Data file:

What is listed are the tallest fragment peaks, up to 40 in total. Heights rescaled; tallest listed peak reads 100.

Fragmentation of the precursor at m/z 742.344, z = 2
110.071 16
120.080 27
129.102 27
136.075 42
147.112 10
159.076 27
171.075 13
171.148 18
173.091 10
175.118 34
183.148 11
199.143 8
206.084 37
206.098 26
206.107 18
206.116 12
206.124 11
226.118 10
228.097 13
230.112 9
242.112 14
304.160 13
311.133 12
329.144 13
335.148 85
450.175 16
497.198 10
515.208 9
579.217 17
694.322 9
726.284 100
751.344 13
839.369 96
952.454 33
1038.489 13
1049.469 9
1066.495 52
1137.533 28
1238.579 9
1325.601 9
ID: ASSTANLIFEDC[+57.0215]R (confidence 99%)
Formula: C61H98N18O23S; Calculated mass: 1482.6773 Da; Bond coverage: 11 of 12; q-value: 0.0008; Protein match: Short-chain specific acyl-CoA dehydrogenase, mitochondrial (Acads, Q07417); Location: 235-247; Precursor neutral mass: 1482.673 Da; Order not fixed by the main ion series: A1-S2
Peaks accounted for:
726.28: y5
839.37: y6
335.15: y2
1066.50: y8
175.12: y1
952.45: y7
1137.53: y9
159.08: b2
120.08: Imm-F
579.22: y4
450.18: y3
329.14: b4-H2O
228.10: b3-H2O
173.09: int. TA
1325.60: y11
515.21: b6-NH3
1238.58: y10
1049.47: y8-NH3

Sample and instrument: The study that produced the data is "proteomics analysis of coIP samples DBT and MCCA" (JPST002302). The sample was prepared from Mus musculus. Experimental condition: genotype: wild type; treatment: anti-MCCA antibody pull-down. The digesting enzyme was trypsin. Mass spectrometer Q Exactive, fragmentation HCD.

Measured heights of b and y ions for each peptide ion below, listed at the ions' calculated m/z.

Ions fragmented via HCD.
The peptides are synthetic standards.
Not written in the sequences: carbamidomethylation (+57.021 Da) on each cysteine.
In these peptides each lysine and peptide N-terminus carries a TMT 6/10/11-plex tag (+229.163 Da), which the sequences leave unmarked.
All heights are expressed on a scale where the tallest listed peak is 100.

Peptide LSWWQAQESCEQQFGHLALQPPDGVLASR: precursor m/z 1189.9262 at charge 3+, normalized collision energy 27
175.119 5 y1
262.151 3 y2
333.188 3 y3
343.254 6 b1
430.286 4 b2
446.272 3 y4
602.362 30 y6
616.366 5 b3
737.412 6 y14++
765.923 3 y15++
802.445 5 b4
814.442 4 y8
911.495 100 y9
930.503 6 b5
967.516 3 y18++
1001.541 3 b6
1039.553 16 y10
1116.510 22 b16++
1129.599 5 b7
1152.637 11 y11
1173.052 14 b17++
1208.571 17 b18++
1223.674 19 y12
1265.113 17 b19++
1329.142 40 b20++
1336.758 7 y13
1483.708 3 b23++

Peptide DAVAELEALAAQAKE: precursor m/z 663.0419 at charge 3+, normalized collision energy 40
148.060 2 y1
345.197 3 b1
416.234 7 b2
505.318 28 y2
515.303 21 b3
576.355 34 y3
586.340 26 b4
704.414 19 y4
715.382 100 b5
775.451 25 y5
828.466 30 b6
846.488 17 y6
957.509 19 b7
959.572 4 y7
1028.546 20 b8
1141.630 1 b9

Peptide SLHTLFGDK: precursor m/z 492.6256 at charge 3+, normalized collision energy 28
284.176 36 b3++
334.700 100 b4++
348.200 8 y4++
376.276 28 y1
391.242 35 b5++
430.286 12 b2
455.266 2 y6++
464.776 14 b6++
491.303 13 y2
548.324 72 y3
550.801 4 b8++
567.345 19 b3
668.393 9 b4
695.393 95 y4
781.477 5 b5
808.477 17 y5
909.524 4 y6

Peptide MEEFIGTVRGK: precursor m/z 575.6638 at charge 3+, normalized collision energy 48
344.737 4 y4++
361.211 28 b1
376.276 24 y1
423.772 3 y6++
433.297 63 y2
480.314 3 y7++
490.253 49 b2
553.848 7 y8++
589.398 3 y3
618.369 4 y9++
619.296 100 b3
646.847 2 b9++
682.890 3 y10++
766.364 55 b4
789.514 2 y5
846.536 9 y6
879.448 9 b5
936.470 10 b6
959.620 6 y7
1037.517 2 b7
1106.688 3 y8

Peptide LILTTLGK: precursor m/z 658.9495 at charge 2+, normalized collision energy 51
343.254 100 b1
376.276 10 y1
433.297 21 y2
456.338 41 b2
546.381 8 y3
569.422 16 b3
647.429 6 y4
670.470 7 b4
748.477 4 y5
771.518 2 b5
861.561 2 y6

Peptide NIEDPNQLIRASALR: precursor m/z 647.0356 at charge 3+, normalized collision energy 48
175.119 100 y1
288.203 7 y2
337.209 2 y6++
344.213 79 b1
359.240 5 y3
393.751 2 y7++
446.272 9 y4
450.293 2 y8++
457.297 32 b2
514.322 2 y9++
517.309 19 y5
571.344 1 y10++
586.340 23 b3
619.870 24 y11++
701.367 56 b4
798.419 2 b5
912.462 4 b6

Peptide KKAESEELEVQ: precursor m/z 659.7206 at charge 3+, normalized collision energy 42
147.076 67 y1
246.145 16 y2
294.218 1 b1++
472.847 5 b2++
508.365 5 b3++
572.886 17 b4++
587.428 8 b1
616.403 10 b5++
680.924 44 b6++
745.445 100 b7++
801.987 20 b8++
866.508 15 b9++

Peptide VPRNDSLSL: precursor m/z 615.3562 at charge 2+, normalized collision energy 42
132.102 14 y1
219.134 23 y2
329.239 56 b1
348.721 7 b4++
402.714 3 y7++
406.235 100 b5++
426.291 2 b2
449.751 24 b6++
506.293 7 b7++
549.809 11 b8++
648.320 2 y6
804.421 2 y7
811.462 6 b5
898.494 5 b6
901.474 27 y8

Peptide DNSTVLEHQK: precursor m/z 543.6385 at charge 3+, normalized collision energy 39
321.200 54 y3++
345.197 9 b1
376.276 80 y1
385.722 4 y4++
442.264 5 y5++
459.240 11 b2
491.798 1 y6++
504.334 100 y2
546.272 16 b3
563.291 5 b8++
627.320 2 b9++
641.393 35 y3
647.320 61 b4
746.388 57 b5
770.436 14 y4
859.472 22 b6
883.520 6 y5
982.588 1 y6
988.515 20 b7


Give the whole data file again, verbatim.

What is listed are the tallest fragment peaks, up to 40 in total. Heights rescaled; tallest listed peak reads 100.

Fragmentation of the precursor at m/z 742.344, z = 2
110.071 16
120.080 27
129.102 27
136.075 42
147.112 10
159.076 27
171.075 13
171.148 18
173.091 10
175.118 34
183.148 11
199.143 8
206.084 37
206.098 26
206.107 18
206.116 12
206.124 11
226.118 10
228.097 13
230.112 9
242.112 14
304.160 13
311.133 12
329.144 13
335.148 85
450.175 16
497.198 10
515.208 9
579.217 17
694.322 9
726.284 100
751.344 13
839.369 96
952.454 33
1038.489 13
1049.469 9
1066.495 52
1137.533 28
1238.579 9
1325.601 9
ID: ASSTANLIFEDC[+57.0215]R (confidence 99%)
Formula: C61H98N18O23S; Calculated mass: 1482.6773 Da; Bond coverage: 11 of 12; q-value: 0.0008; Protein match: Short-chain specific acyl-CoA dehydrogenase, mitochondrial (Acads, Q07417); Location: 235-247; Precursor neutral mass: 1482.673 Da; Order not fixed by the main ion series: A1-S2
Peaks accounted for:
726.28: y5
839.37: y6
335.15: y2
1066.50: y8
175.12: y1
952.45: y7
1137.53: y9
159.08: b2
120.08: Imm-F
579.22: y4
450.18: y3
329.14: b4-H2O
228.10: b3-H2O
173.09: int. TA
1325.60: y11
515.21: b6-NH3
1238.58: y10
1049.47: y8-NH3

Sample and instrument: The study that produced the data is "proteomics analysis of coIP samples DBT and MCCA" (JPST002302). The sample was prepared from Mus musculus. Experimental condition: genotype: wild type; treatment: anti-MCCA antibody pull-down. The digesting enzyme was trypsin. Mass spectrometer Q Exactive, fragmentation HCD.

Measured heights of b and y ions for each peptide ion below, listed at the ions' calculated m/z.

Ions fragmented via HCD.
The peptides are synthetic standards.
Not written in the sequences: carbamidomethylation (+57.021 Da) on each cysteine.
In these peptides each lysine and peptide N-terminus carries a TMT 6/10/11-plex tag (+229.163 Da), which the sequences leave unmarked.
All heights are expressed on a scale where the tallest listed peak is 100.

Peptide LSWWQAQESCEQQFGHLALQPPDGVLASR: precursor m/z 1189.9262 at charge 3+, normalized collision energy 27
175.119 5 y1
262.151 3 y2
333.188 3 y3
343.254 6 b1
430.286 4 b2
446.272 3 y4
602.362 30 y6
616.366 5 b3
737.412 6 y14++
765.923 3 y15++
802.445 5 b4
814.442 4 y8
911.495 100 y9
930.503 6 b5
967.516 3 y18++
1001.541 3 b6
1039.553 16 y10
1116.510 22 b16++
1129.599 5 b7
1152.637 11 y11
1173.052 14 b17++
1208.571 17 b18++
1223.674 19 y12
1265.113 17 b19++
1329.142 40 b20++
1336.758 7 y13
1483.708 3 b23++

Peptide DAVAELEALAAQAKE: precursor m/z 663.0419 at charge 3+, normalized collision energy 40
148.060 2 y1
345.197 3 b1
416.234 7 b2
505.318 28 y2
515.303 21 b3
576.355 34 y3
586.340 26 b4
704.414 19 y4
715.382 100 b5
775.451 25 y5
828.466 30 b6
846.488 17 y6
957.509 19 b7
959.572 4 y7
1028.546 20 b8
1141.630 1 b9

Peptide SLHTLFGDK: precursor m/z 492.6256 at charge 3+, normalized collision energy 28
284.176 36 b3++
334.700 100 b4++
348.200 8 y4++
376.276 28 y1
391.242 35 b5++
430.286 12 b2
455.266 2 y6++
464.776 14 b6++
491.303 13 y2
548.324 72 y3
550.801 4 b8++
567.345 19 b3
668.393 9 b4
695.393 95 y4
781.477 5 b5
808.477 17 y5
909.524 4 y6

Peptide MEEFIGTVRGK: precursor m/z 575.6638 at charge 3+, normalized collision energy 48
344.737 4 y4++
361.211 28 b1
376.276 24 y1
423.772 3 y6++
433.297 63 y2
480.314 3 y7++
490.253 49 b2
553.848 7 y8++
589.398 3 y3
618.369 4 y9++
619.296 100 b3
646.847 2 b9++
682.890 3 y10++
766.364 55 b4
789.514 2 y5
846.536 9 y6
879.448 9 b5
936.470 10 b6
959.620 6 y7
1037.517 2 b7
1106.688 3 y8

Peptide LILTTLGK: precursor m/z 658.9495 at charge 2+, normalized collision energy 51
343.254 100 b1
376.276 10 y1
433.297 21 y2
456.338 41 b2
546.381 8 y3
569.422 16 b3
647.429 6 y4
670.470 7 b4
748.477 4 y5
771.518 2 b5
861.561 2 y6

Peptide NIEDPNQLIRASALR: precursor m/z 647.0356 at charge 3+, normalized collision energy 48
175.119 100 y1
288.203 7 y2
337.209 2 y6++
344.213 79 b1
359.240 5 y3
393.751 2 y7++
446.272 9 y4
450.293 2 y8++
457.297 32 b2
514.322 2 y9++
517.309 19 y5
571.344 1 y10++
586.340 23 b3
619.870 24 y11++
701.367 56 b4
798.419 2 b5
912.462 4 b6

Peptide KKAESEELEVQ: precursor m/z 659.7206 at charge 3+, normalized collision energy 42
147.076 67 y1
246.145 16 y2
294.218 1 b1++
472.847 5 b2++
508.365 5 b3++
572.886 17 b4++
587.428 8 b1
616.403 10 b5++
680.924 44 b6++
745.445 100 b7++
801.987 20 b8++
866.508 15 b9++

Peptide VPRNDSLSL: precursor m/z 615.3562 at charge 2+, normalized collision energy 42
132.102 14 y1
219.134 23 y2
329.239 56 b1
348.721 7 b4++
402.714 3 y7++
406.235 100 b5++
426.291 2 b2
449.751 24 b6++
506.293 7 b7++
549.809 11 b8++
648.320 2 y6
804.421 2 y7
811.462 6 b5
898.494 5 b6
901.474 27 y8

Peptide DNSTVLEHQK: precursor m/z 543.6385 at charge 3+, normalized collision energy 39
321.200 54 y3++
345.197 9 b1
376.276 80 y1
385.722 4 y4++
442.264 5 y5++
459.240 11 b2
491.798 1 y6++
504.334 100 y2
546.272 16 b3
563.291 5 b8++
627.320 2 b9++
641.393 35 y3
647.320 61 b4
746.388 57 b5
770.436 14 y4
859.472 22 b6
883.520 6 y5
982.588 1 y6
988.515 20 b7